There is something almost reassuring in seeing those who put in the work, who took the chance, who totally commit, succeeding, or even failing. Just this month, we have seen a rocket take a car into space, a privately owned, designed and produced rocket and car. Seen an older athlete return to the top of his sport, beating folks half his age. An entire stream of unknown athletes burst onto the world stage, taking gold in events that require the skill, daring, joy and reckless abandon of youth. Oh, and witnessed the most accomplished quarterback in football yet again lead his team to the Super Bowl. But what we also saw in these events was failure. The main rocket missed its remote recovery point, the quarterback lost the Super Bowl, and scores of Olympians melt in the heat of the moment.
“Far better it is to dare mighty things, to win glorious triumphs even though checkered by failure, than to rank with those poor spirits who neither enjoy nor suffer much because they live in that gray twilight that knows neither victory nor defeat.”
- President Theodore Roosevelt
Watching Shaun White, Chloe Kim and Red Gerard fly, to witness a private company launch a massive rocket, a test launch, complete with a privately produced car as the payload, broadcast live, oh and recover perfectly their booster rockets – all amazing moments. It was equally rewarding to see Tom Brady slow the hands of time, but lose a game. Or to see all the success of SpaceX and the Falcon Heavylift not include the perfect recovery of the main rocket. Witnessing Mikaela Shiffrin win gold in her first event, then be edged off the podium in her specialty, or Lindsay Vonn to settle for bronze in her first event. All incredible achievements, but not perfection. Yet they all, in sport or business, have encountered great success, great failure, but through it all, none have never wavered. Elon, Tom, Lindsay, Shaun, Chloe, Red and Mikaela continue pressing forward.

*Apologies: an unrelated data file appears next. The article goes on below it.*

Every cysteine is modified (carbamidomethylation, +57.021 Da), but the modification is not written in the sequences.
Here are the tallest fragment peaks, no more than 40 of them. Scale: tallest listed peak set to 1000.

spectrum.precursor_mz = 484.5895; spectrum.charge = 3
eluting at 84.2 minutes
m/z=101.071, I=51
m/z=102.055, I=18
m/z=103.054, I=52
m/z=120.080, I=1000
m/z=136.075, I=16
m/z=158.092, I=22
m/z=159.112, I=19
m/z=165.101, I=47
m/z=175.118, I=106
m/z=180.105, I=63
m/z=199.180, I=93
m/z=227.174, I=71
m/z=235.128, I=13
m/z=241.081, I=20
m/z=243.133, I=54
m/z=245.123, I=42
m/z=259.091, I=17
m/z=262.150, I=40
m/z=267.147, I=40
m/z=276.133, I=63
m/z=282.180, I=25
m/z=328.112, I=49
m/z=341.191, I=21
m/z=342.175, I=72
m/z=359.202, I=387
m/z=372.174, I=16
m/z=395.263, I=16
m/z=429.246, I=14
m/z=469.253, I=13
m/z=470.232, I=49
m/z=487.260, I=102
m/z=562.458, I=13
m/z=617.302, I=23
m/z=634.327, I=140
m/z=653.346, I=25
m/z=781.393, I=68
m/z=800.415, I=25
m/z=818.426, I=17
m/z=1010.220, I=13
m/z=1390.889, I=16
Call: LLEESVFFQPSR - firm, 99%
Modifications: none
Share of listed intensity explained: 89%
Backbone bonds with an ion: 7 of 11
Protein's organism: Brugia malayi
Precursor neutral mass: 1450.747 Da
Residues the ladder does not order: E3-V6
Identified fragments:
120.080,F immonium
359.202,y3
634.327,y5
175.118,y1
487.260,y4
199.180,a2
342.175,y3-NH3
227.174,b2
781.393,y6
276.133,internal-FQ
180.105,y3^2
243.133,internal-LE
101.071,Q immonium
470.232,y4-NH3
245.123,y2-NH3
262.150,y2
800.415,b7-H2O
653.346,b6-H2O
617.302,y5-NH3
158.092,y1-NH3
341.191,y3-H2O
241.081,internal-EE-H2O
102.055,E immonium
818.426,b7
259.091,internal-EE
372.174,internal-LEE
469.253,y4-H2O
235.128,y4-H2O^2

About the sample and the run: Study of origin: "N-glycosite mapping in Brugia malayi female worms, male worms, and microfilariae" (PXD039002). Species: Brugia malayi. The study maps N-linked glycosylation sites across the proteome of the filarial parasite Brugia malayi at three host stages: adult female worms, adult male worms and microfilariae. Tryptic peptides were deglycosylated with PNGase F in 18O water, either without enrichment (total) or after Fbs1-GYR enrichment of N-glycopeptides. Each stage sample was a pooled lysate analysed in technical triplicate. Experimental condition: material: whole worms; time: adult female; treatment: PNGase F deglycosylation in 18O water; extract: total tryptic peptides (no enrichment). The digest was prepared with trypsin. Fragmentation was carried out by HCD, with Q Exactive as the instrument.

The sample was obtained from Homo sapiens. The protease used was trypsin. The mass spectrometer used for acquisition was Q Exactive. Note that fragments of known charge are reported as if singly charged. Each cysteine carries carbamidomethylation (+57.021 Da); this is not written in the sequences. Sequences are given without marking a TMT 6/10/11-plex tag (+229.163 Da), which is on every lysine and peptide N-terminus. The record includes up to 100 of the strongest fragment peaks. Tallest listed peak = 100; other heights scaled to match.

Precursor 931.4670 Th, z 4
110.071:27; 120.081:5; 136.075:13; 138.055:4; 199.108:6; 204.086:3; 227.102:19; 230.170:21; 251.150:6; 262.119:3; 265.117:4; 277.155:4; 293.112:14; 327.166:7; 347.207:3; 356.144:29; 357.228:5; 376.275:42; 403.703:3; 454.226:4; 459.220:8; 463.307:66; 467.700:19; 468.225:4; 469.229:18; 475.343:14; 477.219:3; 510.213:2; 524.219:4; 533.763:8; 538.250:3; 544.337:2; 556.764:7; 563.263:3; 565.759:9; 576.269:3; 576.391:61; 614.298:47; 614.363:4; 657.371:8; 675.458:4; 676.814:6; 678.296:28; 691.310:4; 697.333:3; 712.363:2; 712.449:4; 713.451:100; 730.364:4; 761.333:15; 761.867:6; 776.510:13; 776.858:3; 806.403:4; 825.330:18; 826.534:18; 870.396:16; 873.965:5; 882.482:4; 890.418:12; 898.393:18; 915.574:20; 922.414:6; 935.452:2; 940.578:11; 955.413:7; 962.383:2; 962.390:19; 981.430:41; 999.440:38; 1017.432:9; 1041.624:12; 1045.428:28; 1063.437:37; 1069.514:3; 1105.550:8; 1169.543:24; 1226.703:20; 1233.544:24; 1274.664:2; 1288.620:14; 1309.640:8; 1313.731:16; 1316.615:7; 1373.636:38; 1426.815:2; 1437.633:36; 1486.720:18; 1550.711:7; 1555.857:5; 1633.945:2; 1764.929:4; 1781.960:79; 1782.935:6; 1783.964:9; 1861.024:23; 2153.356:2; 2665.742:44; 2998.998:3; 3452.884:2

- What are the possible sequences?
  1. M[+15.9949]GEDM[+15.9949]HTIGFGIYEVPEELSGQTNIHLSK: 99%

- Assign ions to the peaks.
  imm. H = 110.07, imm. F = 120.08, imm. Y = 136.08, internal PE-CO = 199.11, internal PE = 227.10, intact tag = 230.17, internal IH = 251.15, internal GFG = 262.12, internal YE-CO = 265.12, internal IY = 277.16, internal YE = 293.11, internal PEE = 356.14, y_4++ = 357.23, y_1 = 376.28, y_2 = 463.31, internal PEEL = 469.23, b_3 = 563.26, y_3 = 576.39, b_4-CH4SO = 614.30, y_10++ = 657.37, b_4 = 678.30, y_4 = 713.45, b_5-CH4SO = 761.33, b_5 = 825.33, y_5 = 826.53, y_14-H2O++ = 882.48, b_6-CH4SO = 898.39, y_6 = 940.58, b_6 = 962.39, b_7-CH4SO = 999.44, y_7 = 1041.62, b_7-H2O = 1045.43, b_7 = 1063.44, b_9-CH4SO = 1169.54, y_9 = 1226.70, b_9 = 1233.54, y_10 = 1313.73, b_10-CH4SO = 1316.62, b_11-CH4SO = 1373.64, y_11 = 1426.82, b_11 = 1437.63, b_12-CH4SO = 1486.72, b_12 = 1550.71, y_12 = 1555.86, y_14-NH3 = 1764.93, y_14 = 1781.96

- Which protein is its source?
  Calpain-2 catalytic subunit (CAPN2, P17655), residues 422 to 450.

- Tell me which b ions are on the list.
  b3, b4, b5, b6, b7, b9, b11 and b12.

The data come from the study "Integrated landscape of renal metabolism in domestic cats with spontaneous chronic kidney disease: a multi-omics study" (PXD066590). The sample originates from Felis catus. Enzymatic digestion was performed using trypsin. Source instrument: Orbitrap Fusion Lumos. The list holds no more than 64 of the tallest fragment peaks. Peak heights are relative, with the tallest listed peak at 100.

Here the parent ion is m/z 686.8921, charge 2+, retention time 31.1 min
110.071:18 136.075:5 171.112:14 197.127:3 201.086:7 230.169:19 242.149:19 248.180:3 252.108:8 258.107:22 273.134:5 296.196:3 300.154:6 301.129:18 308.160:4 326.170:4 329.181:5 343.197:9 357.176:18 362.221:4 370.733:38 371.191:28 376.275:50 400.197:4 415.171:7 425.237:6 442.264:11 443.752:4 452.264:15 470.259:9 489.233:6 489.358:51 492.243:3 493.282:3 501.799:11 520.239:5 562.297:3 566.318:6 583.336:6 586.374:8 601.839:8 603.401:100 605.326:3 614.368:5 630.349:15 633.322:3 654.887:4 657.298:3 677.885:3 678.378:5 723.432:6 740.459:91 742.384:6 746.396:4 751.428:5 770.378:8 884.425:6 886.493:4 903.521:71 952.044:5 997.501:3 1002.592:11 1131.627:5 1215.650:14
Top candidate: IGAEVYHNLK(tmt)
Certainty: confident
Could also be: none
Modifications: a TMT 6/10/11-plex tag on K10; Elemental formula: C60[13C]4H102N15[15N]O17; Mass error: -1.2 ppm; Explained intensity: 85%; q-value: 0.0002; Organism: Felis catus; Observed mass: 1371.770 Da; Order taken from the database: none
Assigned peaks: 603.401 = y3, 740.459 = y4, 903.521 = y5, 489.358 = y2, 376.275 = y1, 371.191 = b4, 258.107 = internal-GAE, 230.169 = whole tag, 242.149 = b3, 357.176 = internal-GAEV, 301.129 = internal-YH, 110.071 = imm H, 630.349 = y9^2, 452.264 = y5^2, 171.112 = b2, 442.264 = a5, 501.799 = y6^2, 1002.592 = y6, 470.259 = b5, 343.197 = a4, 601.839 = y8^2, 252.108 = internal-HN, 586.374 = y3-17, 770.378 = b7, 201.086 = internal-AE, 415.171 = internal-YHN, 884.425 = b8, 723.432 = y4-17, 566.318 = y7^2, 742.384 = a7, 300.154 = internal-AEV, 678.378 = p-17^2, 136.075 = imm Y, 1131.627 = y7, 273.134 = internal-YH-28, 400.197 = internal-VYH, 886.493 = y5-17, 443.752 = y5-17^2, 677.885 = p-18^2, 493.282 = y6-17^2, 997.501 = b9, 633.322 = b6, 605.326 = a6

It takes courage to fail. It takes commitment to try. But it takes faith to try again, and again, and again until the moment of truth. Winning is great, but getting back into the game after the crash, after the loss, after the defeat or just coming up a bit short, well that is the domain of the champion
Again, it is Teddy Roosevelt who said it so much better:
“It is not the critic who counts;
not the man who points out how the strong man stumbled or where the doer of deeds could have done them better.
The credit belongs to the man who is actually in the arena,
whose face is marred by dust and sweat and blood;
who strives valiantly;
who errs and comes short again and again;
who knows great enthusiasms,
the great devotions;
who spends himself in a worthy cause;
who at the best, knows in the end the triumph of high achievement,
and who, at the worst, if he fails, at least fails while daring greatly
so that his place shall never be with those timid souls who neither know victory nor defeat.”